Bach flowers: medicine or magic

After taking a few years out from my Bach flower remedy practice due to illness in the family I am now available to see clients again, so it seems timely to revisit the topic on this blog.

The remedies are intended to restore emotional balance. Common presenting problems include anxiety, grief, relationship difficulties, lack of direction in life, and the hardships of physical disease. I am continually impressed with how well the system works: 80 of my first 100 clients reported an improvement, and this figure is in line with the experience of other practitioners. But it is not always easy to reconcile my background in orthodox medicine with my interest in holistic therapies like the Bach flowers. I have to acknowledge there is no accepted scientific explanation for their mode of action, and that when tested in the artificial context of clinical trials they usually perform no better than placebo.

Leaving aside the question of whether the remedies have direct effects, a consultation with a Bach practitioner can be therapeutic because it empowers the client – as the jargon goes – “to take responsibility for their own healing”.  The interview does not follow a set structure, and it is up to the client to decide what they want to talk about and how much detail to reveal. The practitioner listens, and asks questions for clarification, but does not probe for extra information or offer unsolicited advice. The selection of remedies is a cooperative process, with the practitioner making suggestions but the client helping to choose what flowers they need, and sometimes seeing their problems in a new light as a result. The combination of up to six flowers is tailored to the unique individual’s state of mind rather than a symptom or diagnosis.

This is very different from the assessment process used in orthodox medicine and psychiatry. Traditionally, in the orthodox system, the doctor is in charge while the patient takes a passive role. The consultation follows a standard format, with a series of questions followed by examination and investigations, aimed towards establishing a diagnosis. The drugs, surgery or radiation prescribed will usually have evidence-based benefit for the disease concerned, but inevitably carry some risk of side effects. The orthodox approach often works very well, especially for acute conditions and those that are clearly defined, and is sometimes life-saving (as was clearly brought home to me in 2015 when my husband required heart surgery, described in my short memoir Across a Sea of Troubles).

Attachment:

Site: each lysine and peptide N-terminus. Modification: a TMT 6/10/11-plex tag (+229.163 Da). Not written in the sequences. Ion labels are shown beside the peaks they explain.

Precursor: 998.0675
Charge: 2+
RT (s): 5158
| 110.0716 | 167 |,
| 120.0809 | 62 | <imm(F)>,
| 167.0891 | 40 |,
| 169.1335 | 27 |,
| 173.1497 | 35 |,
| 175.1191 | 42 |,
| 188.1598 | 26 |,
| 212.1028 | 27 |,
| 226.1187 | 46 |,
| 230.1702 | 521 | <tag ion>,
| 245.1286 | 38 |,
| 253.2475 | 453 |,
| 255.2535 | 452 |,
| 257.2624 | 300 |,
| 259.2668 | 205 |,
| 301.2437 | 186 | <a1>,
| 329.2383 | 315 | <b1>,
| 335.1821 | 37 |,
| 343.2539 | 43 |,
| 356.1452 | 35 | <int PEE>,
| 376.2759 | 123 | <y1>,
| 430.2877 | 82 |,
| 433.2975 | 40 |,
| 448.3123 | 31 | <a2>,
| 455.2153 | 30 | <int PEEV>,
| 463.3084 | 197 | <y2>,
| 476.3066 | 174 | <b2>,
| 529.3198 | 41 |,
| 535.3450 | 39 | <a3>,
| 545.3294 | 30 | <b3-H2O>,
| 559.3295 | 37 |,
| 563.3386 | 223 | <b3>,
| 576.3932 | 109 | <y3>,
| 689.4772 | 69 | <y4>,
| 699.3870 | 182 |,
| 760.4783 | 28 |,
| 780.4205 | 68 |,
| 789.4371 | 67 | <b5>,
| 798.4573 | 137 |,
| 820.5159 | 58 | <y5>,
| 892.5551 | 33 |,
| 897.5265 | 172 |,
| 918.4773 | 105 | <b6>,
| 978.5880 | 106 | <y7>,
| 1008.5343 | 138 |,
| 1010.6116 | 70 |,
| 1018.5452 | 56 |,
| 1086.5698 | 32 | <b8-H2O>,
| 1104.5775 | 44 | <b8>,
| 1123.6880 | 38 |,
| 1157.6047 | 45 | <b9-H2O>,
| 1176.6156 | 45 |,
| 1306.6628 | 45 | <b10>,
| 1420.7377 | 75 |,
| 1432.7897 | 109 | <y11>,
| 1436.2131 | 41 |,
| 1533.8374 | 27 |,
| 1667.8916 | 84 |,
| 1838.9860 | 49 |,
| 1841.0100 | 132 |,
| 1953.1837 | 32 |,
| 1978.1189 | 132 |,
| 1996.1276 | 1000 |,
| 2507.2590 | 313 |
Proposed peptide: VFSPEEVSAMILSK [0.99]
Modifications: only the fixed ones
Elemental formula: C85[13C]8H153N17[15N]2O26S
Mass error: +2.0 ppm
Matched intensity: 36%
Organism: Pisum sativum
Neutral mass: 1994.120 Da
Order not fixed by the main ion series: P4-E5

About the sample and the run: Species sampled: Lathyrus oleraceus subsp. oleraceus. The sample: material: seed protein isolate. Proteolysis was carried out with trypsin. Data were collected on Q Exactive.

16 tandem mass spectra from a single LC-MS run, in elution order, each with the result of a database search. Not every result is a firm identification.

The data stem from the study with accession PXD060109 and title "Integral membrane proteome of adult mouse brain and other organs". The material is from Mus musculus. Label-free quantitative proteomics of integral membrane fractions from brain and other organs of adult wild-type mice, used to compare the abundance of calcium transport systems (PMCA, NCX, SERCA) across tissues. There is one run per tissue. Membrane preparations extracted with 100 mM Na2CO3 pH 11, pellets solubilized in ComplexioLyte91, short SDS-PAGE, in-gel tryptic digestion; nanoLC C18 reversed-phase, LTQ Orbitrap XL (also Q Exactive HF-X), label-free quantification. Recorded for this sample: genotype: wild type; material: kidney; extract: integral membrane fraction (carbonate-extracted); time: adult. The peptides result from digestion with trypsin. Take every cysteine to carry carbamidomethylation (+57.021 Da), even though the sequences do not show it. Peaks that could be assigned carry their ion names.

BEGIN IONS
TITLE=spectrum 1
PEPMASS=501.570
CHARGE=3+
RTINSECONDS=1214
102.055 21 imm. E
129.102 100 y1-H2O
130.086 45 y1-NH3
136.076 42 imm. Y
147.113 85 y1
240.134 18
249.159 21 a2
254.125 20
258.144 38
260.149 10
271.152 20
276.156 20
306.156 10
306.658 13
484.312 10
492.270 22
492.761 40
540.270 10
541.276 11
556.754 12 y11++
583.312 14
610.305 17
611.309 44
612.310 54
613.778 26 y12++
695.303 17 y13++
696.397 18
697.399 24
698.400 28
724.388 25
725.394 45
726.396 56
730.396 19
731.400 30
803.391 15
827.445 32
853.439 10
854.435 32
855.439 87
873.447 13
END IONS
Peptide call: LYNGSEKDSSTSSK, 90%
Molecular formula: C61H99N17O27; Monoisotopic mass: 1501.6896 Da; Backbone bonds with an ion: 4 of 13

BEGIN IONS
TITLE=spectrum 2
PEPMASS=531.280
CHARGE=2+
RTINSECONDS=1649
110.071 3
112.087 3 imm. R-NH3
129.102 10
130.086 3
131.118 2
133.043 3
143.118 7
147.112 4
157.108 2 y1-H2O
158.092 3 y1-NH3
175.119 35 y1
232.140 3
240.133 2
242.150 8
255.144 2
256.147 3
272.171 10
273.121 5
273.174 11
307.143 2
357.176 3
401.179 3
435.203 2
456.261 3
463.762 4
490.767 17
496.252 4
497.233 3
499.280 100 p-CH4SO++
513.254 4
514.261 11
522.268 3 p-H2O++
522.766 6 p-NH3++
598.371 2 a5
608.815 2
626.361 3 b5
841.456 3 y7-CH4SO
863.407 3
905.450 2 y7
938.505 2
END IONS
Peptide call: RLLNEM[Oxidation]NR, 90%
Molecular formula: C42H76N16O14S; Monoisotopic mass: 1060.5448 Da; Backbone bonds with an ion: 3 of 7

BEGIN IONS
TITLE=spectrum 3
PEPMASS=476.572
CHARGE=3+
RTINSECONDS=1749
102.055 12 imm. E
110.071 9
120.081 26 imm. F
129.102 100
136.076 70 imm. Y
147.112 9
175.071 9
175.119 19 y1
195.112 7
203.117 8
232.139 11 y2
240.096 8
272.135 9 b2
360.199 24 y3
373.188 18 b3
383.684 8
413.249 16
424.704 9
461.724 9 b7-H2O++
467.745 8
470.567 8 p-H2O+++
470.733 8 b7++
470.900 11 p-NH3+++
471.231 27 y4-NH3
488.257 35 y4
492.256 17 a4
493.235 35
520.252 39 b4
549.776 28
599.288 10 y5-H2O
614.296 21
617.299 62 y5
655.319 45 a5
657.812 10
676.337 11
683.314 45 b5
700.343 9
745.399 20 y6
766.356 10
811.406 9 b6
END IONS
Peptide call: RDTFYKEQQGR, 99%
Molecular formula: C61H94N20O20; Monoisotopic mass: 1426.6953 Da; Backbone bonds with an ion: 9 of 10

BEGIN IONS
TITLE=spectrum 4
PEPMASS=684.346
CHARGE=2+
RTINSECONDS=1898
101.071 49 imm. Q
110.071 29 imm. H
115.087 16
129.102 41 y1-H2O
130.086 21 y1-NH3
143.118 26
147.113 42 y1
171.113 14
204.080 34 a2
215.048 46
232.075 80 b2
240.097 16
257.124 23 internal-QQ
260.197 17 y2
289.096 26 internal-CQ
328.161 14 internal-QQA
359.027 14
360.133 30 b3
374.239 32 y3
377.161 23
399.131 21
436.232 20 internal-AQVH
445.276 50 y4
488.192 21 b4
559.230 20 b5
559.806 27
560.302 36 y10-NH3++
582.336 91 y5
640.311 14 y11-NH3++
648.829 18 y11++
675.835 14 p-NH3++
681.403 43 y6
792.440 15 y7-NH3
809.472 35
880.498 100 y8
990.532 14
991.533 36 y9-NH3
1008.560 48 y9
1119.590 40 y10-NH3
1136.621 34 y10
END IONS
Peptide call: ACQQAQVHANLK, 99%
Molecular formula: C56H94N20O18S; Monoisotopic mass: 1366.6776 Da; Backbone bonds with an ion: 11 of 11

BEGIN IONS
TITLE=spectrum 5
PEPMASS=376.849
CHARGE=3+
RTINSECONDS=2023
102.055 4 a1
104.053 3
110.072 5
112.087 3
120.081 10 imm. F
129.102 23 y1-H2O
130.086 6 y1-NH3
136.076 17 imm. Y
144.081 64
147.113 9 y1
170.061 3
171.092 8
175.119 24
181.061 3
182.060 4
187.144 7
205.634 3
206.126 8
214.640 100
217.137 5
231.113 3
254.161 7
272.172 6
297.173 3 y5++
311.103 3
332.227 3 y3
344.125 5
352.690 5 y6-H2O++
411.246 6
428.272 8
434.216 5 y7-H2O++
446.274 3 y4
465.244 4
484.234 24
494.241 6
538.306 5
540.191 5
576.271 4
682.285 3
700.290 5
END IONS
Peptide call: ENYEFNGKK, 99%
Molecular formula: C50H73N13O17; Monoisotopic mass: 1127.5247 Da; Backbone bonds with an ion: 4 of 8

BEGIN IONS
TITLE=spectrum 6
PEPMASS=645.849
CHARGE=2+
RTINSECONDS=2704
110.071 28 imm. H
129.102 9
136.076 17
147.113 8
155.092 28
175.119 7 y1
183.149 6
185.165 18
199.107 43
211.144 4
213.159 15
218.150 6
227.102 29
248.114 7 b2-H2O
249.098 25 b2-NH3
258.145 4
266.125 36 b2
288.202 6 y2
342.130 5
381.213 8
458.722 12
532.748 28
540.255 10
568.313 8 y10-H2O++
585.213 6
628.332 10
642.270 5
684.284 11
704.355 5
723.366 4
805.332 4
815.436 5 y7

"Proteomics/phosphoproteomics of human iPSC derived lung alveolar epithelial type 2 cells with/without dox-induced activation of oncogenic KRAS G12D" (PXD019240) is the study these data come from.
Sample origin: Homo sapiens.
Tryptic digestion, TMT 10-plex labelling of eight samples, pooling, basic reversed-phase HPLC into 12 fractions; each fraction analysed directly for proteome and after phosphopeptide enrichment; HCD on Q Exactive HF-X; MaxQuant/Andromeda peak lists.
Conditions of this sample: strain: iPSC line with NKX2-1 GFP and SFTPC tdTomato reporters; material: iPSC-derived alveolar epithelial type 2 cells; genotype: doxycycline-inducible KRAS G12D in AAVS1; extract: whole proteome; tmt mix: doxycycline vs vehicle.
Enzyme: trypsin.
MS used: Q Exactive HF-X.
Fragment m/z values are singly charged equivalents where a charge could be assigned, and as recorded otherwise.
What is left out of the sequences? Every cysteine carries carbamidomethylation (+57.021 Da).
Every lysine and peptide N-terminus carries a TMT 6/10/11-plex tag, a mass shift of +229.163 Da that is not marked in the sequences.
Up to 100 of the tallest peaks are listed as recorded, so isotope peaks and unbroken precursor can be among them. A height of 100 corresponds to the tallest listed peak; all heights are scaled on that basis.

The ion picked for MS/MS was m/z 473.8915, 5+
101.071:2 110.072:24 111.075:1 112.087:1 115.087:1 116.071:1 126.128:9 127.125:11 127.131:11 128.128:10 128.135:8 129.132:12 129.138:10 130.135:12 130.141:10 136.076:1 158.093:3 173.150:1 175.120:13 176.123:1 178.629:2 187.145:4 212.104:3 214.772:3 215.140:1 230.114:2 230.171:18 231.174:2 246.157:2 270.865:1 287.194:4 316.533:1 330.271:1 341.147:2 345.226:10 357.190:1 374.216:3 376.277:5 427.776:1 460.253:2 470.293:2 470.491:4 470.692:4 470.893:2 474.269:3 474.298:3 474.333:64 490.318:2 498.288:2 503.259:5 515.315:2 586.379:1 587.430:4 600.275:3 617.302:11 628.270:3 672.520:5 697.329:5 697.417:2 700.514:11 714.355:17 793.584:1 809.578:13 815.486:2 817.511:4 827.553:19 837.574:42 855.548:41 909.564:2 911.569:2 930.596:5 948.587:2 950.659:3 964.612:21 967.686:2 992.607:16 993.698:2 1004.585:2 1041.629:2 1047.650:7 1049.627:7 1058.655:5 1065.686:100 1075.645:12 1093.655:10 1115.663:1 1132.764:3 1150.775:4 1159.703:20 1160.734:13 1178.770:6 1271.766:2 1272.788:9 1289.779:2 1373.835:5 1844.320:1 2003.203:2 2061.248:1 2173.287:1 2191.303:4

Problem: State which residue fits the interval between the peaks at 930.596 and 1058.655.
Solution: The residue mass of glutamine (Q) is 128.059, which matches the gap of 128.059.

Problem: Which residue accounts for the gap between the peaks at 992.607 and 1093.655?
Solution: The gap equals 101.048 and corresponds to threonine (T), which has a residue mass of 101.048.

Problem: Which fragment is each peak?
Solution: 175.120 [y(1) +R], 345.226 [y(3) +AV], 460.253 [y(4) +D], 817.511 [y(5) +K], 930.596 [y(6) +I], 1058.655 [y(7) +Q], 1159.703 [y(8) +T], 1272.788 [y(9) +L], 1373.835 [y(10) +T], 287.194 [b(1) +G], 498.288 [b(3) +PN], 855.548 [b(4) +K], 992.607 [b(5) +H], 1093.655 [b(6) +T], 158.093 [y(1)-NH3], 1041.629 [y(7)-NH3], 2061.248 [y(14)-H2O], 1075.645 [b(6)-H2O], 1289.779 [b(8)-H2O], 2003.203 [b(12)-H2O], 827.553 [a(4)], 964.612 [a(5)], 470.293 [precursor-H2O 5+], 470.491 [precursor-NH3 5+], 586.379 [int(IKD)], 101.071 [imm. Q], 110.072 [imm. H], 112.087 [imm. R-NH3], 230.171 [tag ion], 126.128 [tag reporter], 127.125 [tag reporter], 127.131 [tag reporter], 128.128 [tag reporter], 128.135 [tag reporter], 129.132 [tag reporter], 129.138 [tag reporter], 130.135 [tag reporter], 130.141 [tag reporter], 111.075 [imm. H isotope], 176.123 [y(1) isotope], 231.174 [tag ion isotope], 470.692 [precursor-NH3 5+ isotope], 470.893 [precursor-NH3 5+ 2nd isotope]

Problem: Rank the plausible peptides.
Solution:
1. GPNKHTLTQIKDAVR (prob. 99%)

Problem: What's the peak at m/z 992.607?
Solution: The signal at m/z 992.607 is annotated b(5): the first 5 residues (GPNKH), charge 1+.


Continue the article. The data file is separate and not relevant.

The orthodox approach with its armamentarium of marvellous medical and surgical technology, and the holistic approach which draws on the universal principles of healing and self-help, are truly complementary to each other and can be used together – I think of them as representing the “yin” and “yang” of healthcare. Unfortunately there is considerable antipathy and misunderstanding between practitioners of the two schools and the concept of integrative medicine, which combines the best of both, has not been widely accepted.

While Bach flowers can be used on their own for minor mental or physical imbalances, they are not sufficient as a sole treatment for anything more serious. I often advise clients to seek a medical assessment if they have not done so already because physical diseases, for example over- or under-activity of the thyroid gland which is common especially in women, can present with psychological symptoms.

Clients are attracted to therapies like the Bach flowers because they are natural and safe, treat them as a “whole person” rather than just a case of a particular disease, and provide them with a sense of choice and control.  More information about Bach flowers can be found on this page.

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